Pandemic quarantine acoustically contributes to mental, physical health degradation

MELVILLE, N.Y., June 9, 2021 -- The prolonged impact of the COVID-19 pandemic and the interaction restrictions created widespread lockdown fatigue and increased social tension in multiunit housing. But small improvements in quality-of-life routines may help people cope with the health restrictions better than they previously could. During the 180th Meeting of the Acoustical Society of America, which will be held virtually June 8-10, Braxton Boren, from American University, will discuss noise prevention techniques and the use of alterative acoustic stimulation to help those who find themselves in pandemic-related lockdowns. The session, "The Soundscape of Quarantine," will take place Wednesday, June 9, at 1:45 p.m. Eastern U.S. While there have been studies about ...

SARS-CoV-2 protease cuts human proteins; possible link to COVID-19 symptoms

The SARS-CoV-2 papain-like protease (PLpro) plays an essential role in processing viral proteins needed for replication. In addition, the enzyme can cut and inactivate some human proteins important for an immune response. Now, researchers reporting in ACS Infectious Diseases have found other targets of PLpro in the human proteome, including proteins involved in cardiovascular function, blood clotting and inflammation, suggesting a link between the inactivation of these proteins and COVID-19 symptoms. Viruses like SARS-CoV-2 make multiple proteins as one long "polyprotein." Viral enzymes called proteases recognize specific amino acid sequences in this polyprotein and cut them to release individual proteins. ...


Cat-borne parasite Toxoplasma induces fatally bold behavior in hyena cubs

Nature article: Dieting and its effect on the gut microbiome

NIH scientists describe "Multi-Kingdom Dialogue" between internal, external microbiota

Melatonin in mice: there's more to this hormone than sleep

Wild bees need deadwood in the forest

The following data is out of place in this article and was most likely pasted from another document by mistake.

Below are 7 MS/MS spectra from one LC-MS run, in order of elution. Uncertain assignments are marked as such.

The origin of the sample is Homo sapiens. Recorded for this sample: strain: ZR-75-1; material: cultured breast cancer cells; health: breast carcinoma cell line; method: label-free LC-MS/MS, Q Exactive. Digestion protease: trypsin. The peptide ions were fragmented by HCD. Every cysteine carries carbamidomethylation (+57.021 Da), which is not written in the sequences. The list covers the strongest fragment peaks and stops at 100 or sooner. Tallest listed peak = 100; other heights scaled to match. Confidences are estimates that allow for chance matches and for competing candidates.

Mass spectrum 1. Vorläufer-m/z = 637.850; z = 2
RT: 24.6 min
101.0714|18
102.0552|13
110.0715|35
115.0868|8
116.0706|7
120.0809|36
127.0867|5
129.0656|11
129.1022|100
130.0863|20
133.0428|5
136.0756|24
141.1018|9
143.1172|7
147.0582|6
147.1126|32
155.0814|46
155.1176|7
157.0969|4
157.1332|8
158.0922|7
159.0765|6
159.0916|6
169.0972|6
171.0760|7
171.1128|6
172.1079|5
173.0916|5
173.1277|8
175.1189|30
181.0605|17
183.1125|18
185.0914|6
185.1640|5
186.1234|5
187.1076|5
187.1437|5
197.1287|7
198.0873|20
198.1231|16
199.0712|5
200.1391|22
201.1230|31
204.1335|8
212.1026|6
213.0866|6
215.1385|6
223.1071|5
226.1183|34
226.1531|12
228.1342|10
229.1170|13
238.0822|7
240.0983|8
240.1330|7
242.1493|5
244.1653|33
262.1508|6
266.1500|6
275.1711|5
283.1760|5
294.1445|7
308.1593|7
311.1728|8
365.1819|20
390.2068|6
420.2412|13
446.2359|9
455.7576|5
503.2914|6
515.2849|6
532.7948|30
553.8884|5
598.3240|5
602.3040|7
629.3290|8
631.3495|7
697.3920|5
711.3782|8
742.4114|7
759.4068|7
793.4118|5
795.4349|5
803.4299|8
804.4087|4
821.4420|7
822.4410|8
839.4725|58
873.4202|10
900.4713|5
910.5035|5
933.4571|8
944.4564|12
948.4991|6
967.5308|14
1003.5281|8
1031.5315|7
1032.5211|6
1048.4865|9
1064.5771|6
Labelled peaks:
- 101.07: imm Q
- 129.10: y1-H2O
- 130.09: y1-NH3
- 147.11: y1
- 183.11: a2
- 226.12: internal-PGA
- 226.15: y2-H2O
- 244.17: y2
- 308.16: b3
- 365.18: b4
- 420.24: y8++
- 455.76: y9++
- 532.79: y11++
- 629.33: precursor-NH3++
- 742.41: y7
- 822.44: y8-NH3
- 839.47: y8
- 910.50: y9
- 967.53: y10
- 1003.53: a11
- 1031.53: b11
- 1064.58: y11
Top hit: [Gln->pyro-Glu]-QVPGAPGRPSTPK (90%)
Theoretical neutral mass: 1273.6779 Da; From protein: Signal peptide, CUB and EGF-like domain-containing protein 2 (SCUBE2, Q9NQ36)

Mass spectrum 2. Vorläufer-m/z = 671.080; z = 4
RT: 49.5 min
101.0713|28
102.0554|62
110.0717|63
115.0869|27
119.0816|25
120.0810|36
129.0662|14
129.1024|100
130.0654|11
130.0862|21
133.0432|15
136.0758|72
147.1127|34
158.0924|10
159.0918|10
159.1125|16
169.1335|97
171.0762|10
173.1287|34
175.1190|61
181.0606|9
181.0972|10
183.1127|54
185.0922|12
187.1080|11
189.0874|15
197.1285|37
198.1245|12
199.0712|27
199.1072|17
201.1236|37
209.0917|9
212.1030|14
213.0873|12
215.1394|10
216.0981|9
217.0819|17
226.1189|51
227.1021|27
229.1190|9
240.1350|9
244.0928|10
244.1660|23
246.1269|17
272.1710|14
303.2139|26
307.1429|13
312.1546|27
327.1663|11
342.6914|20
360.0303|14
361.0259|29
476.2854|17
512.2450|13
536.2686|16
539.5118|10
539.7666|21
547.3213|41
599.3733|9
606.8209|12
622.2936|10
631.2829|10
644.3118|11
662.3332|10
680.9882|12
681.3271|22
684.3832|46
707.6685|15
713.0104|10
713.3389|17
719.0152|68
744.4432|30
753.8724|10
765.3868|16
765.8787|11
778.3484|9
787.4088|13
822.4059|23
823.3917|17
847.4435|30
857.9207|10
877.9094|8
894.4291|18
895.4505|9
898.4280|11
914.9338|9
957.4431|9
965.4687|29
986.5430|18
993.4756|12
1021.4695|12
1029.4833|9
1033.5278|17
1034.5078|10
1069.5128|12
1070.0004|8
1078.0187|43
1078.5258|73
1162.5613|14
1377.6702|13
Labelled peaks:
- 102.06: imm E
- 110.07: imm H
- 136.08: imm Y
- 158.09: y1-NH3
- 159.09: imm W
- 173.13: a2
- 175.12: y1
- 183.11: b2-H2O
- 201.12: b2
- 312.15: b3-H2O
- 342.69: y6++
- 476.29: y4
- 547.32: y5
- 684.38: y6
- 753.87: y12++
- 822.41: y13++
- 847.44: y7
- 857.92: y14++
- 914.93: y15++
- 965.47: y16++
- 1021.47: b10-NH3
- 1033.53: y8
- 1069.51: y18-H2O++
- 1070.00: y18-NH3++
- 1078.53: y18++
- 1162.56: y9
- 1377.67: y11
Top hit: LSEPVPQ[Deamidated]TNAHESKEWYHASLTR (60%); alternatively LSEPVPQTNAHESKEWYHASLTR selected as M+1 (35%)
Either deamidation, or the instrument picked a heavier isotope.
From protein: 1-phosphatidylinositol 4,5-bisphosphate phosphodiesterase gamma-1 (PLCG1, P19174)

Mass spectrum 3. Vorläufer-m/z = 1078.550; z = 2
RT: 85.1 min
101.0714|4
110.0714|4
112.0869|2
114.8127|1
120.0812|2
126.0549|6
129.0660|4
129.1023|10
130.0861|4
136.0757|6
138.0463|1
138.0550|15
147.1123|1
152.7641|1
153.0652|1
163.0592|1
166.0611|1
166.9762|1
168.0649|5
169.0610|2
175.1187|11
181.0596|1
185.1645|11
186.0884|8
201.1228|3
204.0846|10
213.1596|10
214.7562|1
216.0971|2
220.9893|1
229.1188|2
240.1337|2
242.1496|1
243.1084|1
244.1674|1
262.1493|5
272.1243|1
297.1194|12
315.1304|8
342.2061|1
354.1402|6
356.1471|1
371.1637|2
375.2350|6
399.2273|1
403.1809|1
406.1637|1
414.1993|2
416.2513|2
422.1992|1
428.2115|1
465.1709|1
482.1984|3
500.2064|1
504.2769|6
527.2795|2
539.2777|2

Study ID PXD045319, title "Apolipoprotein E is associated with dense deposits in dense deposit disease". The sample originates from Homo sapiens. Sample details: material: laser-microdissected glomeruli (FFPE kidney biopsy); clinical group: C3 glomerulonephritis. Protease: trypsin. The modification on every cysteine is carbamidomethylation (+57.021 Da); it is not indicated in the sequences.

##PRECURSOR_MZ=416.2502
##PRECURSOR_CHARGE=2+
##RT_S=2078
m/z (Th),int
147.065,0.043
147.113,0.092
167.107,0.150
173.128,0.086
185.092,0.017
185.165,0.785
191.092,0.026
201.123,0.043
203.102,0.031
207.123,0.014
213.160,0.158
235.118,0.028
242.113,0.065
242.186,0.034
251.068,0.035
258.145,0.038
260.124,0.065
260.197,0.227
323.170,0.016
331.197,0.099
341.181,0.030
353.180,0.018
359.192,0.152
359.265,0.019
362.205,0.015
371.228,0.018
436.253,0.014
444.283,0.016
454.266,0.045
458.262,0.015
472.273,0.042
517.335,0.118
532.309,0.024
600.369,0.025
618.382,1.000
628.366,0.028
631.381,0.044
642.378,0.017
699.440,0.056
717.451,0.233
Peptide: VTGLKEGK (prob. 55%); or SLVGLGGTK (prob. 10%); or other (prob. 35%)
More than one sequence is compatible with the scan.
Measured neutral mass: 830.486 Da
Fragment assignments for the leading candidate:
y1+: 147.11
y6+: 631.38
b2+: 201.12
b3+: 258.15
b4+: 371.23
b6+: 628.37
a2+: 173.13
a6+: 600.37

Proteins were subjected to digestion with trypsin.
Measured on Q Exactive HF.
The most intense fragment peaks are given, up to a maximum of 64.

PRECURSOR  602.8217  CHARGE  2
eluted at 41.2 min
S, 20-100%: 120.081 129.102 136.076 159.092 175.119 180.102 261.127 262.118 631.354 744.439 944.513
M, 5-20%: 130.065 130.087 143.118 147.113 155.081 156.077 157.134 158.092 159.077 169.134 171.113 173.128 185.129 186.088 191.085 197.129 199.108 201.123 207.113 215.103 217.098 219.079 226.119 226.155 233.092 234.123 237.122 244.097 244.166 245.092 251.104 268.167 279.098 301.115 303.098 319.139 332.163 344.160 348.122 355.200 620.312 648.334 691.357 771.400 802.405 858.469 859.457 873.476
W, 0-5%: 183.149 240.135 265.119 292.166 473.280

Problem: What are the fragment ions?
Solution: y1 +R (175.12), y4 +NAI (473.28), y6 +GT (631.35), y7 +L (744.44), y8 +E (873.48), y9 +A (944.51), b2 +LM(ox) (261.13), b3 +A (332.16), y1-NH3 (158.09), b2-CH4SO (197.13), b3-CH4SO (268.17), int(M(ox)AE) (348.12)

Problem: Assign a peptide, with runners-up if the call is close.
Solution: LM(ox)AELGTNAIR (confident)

A triple-system neural model of maladaptive consumption

Milk protein could help boost blueberries' healthfulness

Seeking a treatment for IBS pain in tarantula venom

Addressing inequity in air quality

Roughness of retinal layers, a new Alzheimer's biomarker

Study links sleep apnea in children to increased risk of high blood pressure in teen years

Black patients with cirrhosis more likely to die, less likely to get liver transplant

Researchers outline specific patterns in reading in Russian

These sea anemones have a diverse diet. And they eat ants

Viruses as communication molecules

Spirituality can promote the health of breast cancer survivors

Tiny ancient bird from China shares skull features with Tyrannosaurus rex

University of Minnesota Medical School report details the effects of COVID-19 on adolescent sexual health

Odd smell: flies sniff ammonia in a way new to science

Fracture setting method could replace metal plates, with fewer complications

Sneeze cam reveals best fabric combos for cloth masks (video)

'Lady luck' - Does anthropomorphized luck drive risky financial behavior?

People willing to pay more for coffee that's ethical and eco-friendly, meta-analysis finds

Low-cost imaging technique shows how smartphone batteries could charge in minutes

Pleistocene sediment DNA from Denisova Cave

Quantum birds

Antibody therapy rescues mice from lethal nerve-muscle disease

Life in these star-systems could have spotted Earth

Cutaneous reactions after mRNA COVID-19 vaccines

Skin reactions after COVID-19 vaccination: Rare, uncommonly recur after second dose

[] How catalysts age